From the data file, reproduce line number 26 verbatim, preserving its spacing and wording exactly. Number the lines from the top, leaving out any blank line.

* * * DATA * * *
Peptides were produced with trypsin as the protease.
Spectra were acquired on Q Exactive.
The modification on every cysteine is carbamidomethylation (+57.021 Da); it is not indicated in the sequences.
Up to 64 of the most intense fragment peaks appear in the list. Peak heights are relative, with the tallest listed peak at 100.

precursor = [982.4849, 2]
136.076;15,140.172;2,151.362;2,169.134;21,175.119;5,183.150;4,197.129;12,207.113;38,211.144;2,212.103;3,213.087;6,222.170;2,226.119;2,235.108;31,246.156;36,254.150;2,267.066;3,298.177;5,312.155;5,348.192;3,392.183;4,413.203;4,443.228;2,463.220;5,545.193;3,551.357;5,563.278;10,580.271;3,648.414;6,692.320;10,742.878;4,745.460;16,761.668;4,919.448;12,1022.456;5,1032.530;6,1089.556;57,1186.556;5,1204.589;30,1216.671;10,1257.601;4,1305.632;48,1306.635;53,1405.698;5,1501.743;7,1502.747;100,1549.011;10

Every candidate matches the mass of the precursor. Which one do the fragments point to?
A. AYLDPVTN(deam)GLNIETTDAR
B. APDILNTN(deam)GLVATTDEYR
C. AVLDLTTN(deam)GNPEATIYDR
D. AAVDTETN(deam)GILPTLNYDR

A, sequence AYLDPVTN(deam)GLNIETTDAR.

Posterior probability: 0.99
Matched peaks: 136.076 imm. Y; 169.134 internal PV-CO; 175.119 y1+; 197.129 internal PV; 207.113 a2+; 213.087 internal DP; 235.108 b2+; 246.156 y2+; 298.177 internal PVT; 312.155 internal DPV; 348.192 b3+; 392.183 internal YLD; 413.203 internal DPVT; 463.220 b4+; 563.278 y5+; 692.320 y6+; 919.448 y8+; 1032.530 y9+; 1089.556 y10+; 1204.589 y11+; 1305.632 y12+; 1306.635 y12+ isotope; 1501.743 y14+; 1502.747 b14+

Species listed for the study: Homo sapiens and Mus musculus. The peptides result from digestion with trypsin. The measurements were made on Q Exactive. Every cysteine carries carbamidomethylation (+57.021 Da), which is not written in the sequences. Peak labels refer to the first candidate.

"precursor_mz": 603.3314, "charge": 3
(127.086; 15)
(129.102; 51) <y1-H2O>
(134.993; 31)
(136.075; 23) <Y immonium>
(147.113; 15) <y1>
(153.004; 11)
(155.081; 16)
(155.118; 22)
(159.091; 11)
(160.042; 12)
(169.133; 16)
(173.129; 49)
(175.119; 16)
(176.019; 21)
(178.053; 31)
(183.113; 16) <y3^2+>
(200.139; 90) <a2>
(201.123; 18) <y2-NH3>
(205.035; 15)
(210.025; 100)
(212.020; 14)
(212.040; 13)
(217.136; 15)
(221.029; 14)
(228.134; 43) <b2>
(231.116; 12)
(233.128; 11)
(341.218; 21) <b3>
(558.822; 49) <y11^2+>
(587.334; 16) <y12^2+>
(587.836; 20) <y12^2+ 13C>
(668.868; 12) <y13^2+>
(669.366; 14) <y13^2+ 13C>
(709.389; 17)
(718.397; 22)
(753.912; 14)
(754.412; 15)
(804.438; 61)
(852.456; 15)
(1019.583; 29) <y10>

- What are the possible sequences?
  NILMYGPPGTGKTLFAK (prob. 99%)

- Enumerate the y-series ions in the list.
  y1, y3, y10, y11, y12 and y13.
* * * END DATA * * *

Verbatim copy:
(160.042; 12)